Tuesday, September 16, 2008

Exercise: Skills Inventory

The marvel of this list is 2-fold: it’s a great way to view your strengths on a day when you’re not sure you can do more than tie your own shoes (badly); it’s a terrific list out of which to create a personal development plan or understand the pro/cons for you when considering a job change.

It’s tempting to rush this inventory exercise by doing it only once (vs. making it a living document) or taking short cuts such as bundling skills under one skill name. Take your time and update it every few months.

• First, make a list of all the skills you have in excruciating detail. Ask yourself ‘what does that word mean’ and if it breaks down into several smaller skills - list those.
• Don’t just list what you love or what you’re good at. List what you’re capable of.
• Ask people you trust to contribute to the list.
• Don’t edit skills by what you like/don’t like doing. I don’t want to be known as a ‘project manager’ anymore since I moved my career over. However, it’s still something I do very well. It goes on my list.

Once you’ve got a comprehensive list (to which you can continue to add at any time), move the skills on to a 4-square grid.

Top left:
- take these skills to the bank - am in the top % here.
No false modesty - these are the skills you use to sell yourself as unique/amazing. They make up your personal brand.

Bottom left:
Solid skills
- table stakes - we all do these

Bottom right:
Skills I could use more training on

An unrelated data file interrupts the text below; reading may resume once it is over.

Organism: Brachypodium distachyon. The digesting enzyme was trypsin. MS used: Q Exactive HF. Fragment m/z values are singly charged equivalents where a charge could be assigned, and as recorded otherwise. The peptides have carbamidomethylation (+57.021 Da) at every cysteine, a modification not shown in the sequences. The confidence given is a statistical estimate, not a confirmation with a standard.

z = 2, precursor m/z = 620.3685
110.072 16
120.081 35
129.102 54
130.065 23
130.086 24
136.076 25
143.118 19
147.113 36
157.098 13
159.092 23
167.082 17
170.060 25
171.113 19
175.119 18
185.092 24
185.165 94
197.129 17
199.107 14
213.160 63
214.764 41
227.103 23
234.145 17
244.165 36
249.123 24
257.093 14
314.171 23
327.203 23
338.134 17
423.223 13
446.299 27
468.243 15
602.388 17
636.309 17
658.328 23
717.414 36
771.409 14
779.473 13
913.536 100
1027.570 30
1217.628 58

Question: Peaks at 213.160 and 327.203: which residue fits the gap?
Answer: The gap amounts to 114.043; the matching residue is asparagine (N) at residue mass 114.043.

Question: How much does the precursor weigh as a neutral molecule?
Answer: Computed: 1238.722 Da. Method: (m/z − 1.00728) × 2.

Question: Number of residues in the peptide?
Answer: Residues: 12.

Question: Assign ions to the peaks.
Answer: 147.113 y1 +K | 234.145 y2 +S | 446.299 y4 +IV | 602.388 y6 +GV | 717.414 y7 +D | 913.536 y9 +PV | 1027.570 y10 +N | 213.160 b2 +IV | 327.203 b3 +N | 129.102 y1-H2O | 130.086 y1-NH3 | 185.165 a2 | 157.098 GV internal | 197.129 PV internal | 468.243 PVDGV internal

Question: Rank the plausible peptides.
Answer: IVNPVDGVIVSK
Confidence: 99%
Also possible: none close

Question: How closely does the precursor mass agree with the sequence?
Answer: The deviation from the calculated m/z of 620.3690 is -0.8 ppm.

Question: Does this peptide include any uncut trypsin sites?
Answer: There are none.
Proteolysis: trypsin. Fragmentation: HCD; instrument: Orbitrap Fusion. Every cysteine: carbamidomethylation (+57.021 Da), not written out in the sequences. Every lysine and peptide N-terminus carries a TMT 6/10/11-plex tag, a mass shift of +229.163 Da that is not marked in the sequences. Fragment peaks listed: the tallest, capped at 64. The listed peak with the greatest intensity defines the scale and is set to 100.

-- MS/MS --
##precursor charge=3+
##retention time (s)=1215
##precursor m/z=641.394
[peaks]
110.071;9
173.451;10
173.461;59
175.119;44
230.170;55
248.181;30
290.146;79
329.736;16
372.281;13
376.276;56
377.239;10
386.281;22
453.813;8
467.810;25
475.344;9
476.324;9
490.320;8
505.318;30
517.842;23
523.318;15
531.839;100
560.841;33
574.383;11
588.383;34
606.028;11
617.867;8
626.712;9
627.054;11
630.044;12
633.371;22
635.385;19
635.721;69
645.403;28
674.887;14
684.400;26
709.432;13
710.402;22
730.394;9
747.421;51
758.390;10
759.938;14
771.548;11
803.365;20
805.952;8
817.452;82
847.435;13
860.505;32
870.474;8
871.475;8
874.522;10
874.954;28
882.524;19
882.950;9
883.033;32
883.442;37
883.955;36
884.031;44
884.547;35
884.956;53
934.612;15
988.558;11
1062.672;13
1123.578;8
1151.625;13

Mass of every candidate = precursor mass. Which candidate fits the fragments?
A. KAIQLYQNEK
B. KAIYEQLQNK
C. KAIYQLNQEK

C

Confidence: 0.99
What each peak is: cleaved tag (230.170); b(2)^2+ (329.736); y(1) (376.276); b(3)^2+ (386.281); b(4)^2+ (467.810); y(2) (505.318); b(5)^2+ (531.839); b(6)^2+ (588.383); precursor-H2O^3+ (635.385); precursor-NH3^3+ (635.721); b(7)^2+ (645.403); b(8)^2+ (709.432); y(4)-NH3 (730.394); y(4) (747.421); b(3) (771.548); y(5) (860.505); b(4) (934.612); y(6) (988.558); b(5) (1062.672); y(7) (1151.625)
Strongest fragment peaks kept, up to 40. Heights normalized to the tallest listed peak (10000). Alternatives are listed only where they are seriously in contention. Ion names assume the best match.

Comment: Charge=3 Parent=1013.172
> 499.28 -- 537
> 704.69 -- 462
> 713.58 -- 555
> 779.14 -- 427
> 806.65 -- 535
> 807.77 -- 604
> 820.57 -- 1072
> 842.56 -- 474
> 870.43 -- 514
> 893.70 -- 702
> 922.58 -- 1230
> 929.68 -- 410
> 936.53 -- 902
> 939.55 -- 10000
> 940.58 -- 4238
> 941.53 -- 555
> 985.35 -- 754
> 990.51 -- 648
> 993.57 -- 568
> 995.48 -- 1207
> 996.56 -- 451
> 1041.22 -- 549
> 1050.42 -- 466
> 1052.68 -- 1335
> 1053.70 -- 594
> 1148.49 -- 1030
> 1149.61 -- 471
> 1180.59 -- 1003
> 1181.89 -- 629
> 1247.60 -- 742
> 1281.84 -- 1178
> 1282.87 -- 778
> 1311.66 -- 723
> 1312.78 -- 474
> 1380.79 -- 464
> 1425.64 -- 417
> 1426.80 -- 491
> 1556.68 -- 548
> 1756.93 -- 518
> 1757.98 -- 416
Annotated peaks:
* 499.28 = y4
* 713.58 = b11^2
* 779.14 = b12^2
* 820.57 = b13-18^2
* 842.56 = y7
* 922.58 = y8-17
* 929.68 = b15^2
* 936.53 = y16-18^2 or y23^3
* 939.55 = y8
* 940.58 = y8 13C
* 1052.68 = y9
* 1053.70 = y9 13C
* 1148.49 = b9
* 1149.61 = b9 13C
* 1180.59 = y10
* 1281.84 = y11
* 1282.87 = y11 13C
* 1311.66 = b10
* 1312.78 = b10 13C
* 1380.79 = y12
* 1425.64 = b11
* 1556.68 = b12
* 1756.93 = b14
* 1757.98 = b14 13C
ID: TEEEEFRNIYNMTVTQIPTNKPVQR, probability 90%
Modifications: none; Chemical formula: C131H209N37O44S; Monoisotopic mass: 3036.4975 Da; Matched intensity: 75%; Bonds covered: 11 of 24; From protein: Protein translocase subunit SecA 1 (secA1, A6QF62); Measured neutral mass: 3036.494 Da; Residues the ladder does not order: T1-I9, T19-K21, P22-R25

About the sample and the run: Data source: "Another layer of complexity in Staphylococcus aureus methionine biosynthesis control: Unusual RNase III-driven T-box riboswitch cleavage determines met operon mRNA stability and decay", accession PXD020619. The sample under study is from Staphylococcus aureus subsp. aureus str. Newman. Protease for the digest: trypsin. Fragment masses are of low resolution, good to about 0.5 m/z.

- you can do them but we wouldn’t go out of our way to ask you

Top right:
Skills for which I want some/more training
- not what your manager wants - what YOU want

Top right is my favourite square. Identifying existing languishing skills you wish to beef up, pinpoints your interests for either enhancing your current job or helping you select your next challenge. It’s also a great list to figure out where you might want some coaching from your peers or long-term planning with your mentor. You can, with this ¼ of the grid, also add skills you don’t even have yet for the same planning purposes.

I also divide my original list in two pieces - skills I have that I love doing; skills I have that I do because I must. Facilitating falls in the former; updating spreadsheets falls in the latter.

Where I’ve really found this list and the grid useful (if I keep it up-to-date), is helping me not simply jump at new opportunities but approach them strategically. Does this project/job/opportunity help me dive into something on top right part of my grid? Does it simply showcase my existing skills across the left? Does it lean too heavily on the things I don’t enjoy doing (even if I do them very well)?

The list and grid have many applications - but the trick is to make one at all!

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